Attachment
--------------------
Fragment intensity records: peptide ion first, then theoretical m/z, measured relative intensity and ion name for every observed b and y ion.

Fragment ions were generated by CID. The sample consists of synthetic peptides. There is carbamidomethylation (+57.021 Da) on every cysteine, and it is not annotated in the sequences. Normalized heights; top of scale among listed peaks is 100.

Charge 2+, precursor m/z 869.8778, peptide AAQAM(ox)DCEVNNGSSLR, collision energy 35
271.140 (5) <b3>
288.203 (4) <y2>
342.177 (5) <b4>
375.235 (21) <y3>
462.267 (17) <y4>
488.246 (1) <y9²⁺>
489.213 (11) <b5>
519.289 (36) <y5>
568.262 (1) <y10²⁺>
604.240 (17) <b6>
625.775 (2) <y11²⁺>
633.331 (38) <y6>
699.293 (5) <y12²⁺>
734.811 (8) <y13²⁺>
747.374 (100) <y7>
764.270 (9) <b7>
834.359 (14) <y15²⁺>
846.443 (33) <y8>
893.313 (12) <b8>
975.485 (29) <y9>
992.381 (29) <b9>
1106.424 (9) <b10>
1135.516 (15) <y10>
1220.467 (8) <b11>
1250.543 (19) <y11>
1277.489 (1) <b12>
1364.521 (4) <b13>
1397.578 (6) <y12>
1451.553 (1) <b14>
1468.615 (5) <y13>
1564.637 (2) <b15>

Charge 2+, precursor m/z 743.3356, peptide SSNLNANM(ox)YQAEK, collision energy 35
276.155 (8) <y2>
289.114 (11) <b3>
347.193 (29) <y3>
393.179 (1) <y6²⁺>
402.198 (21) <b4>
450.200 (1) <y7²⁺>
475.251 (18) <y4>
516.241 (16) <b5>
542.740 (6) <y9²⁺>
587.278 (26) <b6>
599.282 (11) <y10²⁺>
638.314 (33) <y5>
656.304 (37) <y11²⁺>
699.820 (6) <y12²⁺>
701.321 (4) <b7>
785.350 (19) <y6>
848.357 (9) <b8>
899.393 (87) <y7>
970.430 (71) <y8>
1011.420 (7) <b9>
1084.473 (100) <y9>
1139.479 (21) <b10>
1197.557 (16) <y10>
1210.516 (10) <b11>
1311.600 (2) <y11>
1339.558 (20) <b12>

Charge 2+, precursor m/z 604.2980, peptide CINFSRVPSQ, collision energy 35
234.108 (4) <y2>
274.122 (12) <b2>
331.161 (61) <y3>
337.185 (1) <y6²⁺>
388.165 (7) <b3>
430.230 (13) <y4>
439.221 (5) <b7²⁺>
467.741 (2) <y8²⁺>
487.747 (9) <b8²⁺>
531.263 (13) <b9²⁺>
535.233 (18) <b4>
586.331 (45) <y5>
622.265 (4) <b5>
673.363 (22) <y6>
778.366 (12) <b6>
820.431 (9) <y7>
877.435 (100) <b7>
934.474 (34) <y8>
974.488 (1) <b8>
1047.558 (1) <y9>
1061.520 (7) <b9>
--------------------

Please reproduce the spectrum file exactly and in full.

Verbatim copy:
Fragment intensity records: peptide ion first, then theoretical m/z, measured relative intensity and ion name for every observed b and y ion.

Fragment ions were generated by CID. The sample consists of synthetic peptides. There is carbamidomethylation (+57.021 Da) on every cysteine, and it is not annotated in the sequences. Normalized heights; top of scale among listed peaks is 100.

Charge 2+, precursor m/z 869.8778, peptide AAQAM(ox)DCEVNNGSSLR, collision energy 35
271.140 (5) <b3>
288.203 (4) <y2>
342.177 (5) <b4>
375.235 (21) <y3>
462.267 (17) <y4>
488.246 (1) <y9²⁺>
489.213 (11) <b5>
519.289 (36) <y5>
568.262 (1) <y10²⁺>
604.240 (17) <b6>
625.775 (2) <y11²⁺>
633.331 (38) <y6>
699.293 (5) <y12²⁺>
734.811 (8) <y13²⁺>
747.374 (100) <y7>
764.270 (9) <b7>
834.359 (14) <y15²⁺>
846.443 (33) <y8>
893.313 (12) <b8>
975.485 (29) <y9>
992.381 (29) <b9>
1106.424 (9) <b10>
1135.516 (15) <y10>
1220.467 (8) <b11>
1250.543 (19) <y11>
1277.489 (1) <b12>
1364.521 (4) <b13>
1397.578 (6) <y12>
1451.553 (1) <b14>
1468.615 (5) <y13>
1564.637 (2) <b15>

Charge 2+, precursor m/z 743.3356, peptide SSNLNANM(ox)YQAEK, collision energy 35
276.155 (8) <y2>
289.114 (11) <b3>
347.193 (29) <y3>
393.179 (1) <y6²⁺>
402.198 (21) <b4>
450.200 (1) <y7²⁺>
475.251 (18) <y4>
516.241 (16) <b5>
542.740 (6) <y9²⁺>
587.278 (26) <b6>
599.282 (11) <y10²⁺>
638.314 (33) <y5>
656.304 (37) <y11²⁺>
699.820 (6) <y12²⁺>
701.321 (4) <b7>
785.350 (19) <y6>
848.357 (9) <b8>
899.393 (87) <y7>
970.430 (71) <y8>
1011.420 (7) <b9>
1084.473 (100) <y9>
1139.479 (21) <b10>
1197.557 (16) <y10>
1210.516 (10) <b11>
1311.600 (2) <y11>
1339.558 (20) <b12>

Charge 2+, precursor m/z 604.2980, peptide CINFSRVPSQ, collision energy 35
234.108 (4) <y2>
274.122 (12) <b2>
331.161 (61) <y3>
337.185 (1) <y6²⁺>
388.165 (7) <b3>
430.230 (13) <y4>
439.221 (5) <b7²⁺>
467.741 (2) <y8²⁺>
487.747 (9) <b8²⁺>
531.263 (13) <b9²⁺>
535.233 (18) <b4>
586.331 (45) <y5>
622.265 (4) <b5>
673.363 (22) <y6>
778.366 (12) <b6>
820.431 (9) <y7>
877.435 (100) <b7>
934.474 (34) <y8>
974.488 (1) <b8>
1047.558 (1) <y9>
1061.520 (7) <b9>